6.If your tutor is just going over the same material that was covered in school, using the same books and worksheets, then it is time for another tutor. They should be adding value by bringing different/more resources. Not that you necessarily want lots of different explanations (that’s confusing) but a range of new exercises and challenges will really help to consolidate the information.
7.Personality. Ensuring that your child gets on well with the tutor and will work nicely for them is a key element. Sometimes two people just don’t get on well, without it being anyone’s fault – so be prepared to review the situation after two or three classes to make sure that both sides are happy.
Teri Fleetwood is the owner of Language Learners and has been providing French and German tutoring to children from age 5 upwards for more than 12 years. Her students consistently exceed expectations at GCSE and A Level through a careful mixture of topic and grammar work as well as a keen attention to exam technique. Language Learners operates mostly in the Woking and Guildford areas of Surrey.
French grammar constructions? How dull, I hear you cry! However, that grammar does have its uses, especially if you are trying to make your language more interesting – whether you are looking to impress your friends with some fancy phrases, or you are keen to get some of those extra exam marks for “complex grammar constructions”.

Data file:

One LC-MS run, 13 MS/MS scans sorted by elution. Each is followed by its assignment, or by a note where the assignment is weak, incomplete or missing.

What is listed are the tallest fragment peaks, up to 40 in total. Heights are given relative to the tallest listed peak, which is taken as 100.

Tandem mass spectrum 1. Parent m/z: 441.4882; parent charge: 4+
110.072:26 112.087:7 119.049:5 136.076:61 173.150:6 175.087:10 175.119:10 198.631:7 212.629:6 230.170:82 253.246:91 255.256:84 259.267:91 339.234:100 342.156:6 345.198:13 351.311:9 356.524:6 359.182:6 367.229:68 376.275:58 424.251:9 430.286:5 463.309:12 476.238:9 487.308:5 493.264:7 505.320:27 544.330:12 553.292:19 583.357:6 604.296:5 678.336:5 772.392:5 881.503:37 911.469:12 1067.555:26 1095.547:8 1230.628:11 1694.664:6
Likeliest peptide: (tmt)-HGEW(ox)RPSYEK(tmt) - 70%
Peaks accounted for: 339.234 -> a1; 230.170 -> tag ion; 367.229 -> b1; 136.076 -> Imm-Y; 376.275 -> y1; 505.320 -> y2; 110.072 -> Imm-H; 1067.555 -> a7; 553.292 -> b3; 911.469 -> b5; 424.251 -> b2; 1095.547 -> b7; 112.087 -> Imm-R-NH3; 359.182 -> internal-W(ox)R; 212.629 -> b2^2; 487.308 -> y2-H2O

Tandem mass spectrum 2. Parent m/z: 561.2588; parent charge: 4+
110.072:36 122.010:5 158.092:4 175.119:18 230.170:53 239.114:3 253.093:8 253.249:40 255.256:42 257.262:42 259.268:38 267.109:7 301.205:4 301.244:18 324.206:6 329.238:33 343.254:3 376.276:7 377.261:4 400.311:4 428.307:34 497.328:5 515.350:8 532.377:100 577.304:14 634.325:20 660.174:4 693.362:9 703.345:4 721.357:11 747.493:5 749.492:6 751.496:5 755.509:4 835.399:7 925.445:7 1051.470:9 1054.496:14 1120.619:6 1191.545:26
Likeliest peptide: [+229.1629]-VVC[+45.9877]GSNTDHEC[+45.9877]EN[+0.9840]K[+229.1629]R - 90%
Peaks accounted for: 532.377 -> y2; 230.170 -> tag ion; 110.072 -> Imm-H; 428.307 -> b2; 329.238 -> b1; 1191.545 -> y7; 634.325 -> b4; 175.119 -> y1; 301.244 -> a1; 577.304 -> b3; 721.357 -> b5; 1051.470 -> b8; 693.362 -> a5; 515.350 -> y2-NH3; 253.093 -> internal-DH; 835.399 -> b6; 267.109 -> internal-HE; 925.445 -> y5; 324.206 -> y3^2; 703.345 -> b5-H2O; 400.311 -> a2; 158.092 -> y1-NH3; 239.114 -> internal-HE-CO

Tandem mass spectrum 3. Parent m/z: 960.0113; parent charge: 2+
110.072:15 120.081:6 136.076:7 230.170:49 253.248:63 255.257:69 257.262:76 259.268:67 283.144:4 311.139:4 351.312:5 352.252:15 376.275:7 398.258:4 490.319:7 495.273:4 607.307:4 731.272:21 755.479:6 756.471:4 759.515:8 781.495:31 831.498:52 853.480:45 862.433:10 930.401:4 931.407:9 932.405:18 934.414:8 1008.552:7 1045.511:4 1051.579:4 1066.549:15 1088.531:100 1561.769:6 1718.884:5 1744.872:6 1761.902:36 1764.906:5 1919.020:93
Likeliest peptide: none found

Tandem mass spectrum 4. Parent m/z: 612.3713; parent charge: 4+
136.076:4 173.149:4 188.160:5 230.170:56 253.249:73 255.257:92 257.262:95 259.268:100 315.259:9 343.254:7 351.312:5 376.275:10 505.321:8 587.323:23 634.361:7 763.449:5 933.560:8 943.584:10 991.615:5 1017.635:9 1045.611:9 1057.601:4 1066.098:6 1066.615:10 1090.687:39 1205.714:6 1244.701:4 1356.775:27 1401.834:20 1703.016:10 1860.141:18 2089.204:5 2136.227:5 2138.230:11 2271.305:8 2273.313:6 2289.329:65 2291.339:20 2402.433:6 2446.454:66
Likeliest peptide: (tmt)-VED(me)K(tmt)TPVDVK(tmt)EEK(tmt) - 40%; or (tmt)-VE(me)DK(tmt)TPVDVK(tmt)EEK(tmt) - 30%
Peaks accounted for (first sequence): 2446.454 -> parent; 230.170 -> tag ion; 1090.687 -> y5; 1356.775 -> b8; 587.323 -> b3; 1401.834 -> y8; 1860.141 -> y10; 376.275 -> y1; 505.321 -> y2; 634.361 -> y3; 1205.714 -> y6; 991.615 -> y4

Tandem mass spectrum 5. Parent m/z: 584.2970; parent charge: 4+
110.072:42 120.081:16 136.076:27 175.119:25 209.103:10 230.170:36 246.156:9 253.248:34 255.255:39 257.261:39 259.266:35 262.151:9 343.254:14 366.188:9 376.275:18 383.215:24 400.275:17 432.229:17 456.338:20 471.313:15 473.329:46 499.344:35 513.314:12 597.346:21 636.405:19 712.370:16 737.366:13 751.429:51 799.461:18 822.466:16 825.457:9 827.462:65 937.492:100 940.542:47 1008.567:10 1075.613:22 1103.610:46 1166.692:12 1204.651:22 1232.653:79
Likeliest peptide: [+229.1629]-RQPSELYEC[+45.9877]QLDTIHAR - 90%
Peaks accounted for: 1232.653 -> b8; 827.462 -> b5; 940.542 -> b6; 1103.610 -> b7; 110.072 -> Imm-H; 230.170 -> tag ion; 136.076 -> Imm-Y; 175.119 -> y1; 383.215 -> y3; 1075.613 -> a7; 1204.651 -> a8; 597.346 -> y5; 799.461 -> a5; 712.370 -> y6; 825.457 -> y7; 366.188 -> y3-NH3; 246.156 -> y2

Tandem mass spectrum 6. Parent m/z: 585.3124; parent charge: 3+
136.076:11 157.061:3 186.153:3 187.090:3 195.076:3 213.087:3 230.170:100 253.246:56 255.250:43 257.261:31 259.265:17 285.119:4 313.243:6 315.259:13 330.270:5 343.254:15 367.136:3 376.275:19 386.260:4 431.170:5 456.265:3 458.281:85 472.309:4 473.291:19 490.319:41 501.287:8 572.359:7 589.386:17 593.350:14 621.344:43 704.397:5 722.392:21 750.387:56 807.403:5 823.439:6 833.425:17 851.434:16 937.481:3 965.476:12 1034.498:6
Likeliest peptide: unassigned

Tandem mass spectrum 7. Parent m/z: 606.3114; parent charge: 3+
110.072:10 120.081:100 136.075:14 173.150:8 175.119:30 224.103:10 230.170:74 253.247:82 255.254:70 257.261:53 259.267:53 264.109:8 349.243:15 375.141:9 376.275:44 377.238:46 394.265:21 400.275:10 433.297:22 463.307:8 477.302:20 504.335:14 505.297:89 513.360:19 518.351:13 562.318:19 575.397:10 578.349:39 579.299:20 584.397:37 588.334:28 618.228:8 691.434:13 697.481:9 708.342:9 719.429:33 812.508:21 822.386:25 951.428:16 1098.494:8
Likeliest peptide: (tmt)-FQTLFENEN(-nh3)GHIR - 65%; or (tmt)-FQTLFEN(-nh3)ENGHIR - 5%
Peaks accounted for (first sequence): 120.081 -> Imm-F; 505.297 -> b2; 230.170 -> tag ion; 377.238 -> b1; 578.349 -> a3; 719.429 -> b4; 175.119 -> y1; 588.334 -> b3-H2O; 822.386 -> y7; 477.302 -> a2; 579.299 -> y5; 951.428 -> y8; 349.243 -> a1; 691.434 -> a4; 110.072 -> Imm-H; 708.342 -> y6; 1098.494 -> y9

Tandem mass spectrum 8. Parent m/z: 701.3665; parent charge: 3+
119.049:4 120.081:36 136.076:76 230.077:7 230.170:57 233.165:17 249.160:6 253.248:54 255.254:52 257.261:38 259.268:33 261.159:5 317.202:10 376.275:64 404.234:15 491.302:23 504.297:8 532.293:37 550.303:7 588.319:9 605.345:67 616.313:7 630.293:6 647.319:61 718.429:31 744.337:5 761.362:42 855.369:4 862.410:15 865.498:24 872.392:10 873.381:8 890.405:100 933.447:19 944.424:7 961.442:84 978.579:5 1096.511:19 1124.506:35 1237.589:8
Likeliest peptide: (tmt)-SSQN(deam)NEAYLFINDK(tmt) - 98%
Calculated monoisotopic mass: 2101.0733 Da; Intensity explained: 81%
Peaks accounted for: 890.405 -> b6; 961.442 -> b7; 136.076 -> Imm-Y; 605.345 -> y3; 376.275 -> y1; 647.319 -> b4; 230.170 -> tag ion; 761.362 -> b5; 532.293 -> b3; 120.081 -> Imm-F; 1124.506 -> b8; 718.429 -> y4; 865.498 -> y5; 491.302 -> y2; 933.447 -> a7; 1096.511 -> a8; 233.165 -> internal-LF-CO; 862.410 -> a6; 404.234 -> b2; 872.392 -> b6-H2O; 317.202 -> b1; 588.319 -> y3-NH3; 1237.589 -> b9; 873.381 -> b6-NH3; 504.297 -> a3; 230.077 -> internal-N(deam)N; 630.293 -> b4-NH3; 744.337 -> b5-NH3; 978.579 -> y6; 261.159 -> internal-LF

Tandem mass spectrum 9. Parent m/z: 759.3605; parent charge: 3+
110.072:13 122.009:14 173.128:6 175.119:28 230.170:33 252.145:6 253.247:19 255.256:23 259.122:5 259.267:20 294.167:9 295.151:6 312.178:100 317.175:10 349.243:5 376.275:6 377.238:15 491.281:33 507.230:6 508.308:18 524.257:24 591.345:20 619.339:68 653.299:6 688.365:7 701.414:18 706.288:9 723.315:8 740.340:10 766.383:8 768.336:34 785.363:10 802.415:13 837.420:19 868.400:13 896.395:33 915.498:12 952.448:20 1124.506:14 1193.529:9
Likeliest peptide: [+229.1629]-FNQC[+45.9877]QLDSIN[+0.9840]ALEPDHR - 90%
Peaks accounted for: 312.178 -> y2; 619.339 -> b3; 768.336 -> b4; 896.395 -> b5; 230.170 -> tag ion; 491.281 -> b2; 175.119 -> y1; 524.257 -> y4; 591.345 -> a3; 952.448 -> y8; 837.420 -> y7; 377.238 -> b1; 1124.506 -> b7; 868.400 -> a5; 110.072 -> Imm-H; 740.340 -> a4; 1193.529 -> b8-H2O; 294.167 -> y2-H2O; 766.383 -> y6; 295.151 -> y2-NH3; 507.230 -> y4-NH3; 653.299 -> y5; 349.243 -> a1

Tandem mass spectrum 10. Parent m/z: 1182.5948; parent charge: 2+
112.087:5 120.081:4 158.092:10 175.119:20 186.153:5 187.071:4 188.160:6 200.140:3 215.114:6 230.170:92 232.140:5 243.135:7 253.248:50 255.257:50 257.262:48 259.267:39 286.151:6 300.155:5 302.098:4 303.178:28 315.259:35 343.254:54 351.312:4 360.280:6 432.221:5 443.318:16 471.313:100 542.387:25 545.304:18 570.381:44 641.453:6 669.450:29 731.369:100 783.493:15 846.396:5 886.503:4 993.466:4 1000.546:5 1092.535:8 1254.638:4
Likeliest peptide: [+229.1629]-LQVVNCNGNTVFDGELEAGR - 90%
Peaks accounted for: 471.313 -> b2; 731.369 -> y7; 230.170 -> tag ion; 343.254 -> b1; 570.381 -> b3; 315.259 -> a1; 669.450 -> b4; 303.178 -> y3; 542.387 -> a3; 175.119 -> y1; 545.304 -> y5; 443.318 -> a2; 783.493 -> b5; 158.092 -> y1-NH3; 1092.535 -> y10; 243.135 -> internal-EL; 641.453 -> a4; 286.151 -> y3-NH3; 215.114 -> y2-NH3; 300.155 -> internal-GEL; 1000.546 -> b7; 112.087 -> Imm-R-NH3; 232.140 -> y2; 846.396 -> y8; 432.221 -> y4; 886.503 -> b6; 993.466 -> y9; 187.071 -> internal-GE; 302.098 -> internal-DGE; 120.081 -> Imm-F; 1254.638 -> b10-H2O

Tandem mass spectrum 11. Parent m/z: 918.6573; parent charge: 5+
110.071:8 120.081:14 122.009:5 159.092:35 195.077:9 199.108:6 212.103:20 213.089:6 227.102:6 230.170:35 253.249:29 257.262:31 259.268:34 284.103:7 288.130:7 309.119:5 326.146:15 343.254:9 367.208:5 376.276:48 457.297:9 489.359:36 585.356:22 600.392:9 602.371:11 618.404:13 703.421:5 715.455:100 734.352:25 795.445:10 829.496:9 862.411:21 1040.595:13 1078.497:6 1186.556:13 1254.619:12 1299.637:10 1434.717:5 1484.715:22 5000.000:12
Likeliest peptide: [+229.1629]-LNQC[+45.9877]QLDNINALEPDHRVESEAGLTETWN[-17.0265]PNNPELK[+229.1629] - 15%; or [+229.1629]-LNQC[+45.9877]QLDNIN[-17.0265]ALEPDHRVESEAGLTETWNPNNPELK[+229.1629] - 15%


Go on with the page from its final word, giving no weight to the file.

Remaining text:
Here are a few useful ways of saying things which should help to widen your vocabulary. Many of these constructions can be used in a range of tenses, so I have given a couple of examples in each case.
1.Être en train de + infinitive – to be in the middle of doing something.
Je suis en train d’écrire un blog – I am in the middle of writing a blog.
J’étais en train d’écrire un blog, quand j’ai vu un chat – I was in the middle of writing a blog when I saw a cat.
2.Au lieu de + infinitive – instead of doing….
Au lieu d’écrire un blog, il faut faire mes devoirs – Instead of writing a blog, I must do my homework.
Au lieu de faire mes devoirs, j’ai regardé la télé – Instead of doing my homework I watched TV.
3.Après avoir/être + past participle – after having done something. WATCH OUT! Just like the present perfect tense, you need to take care of the être verbs…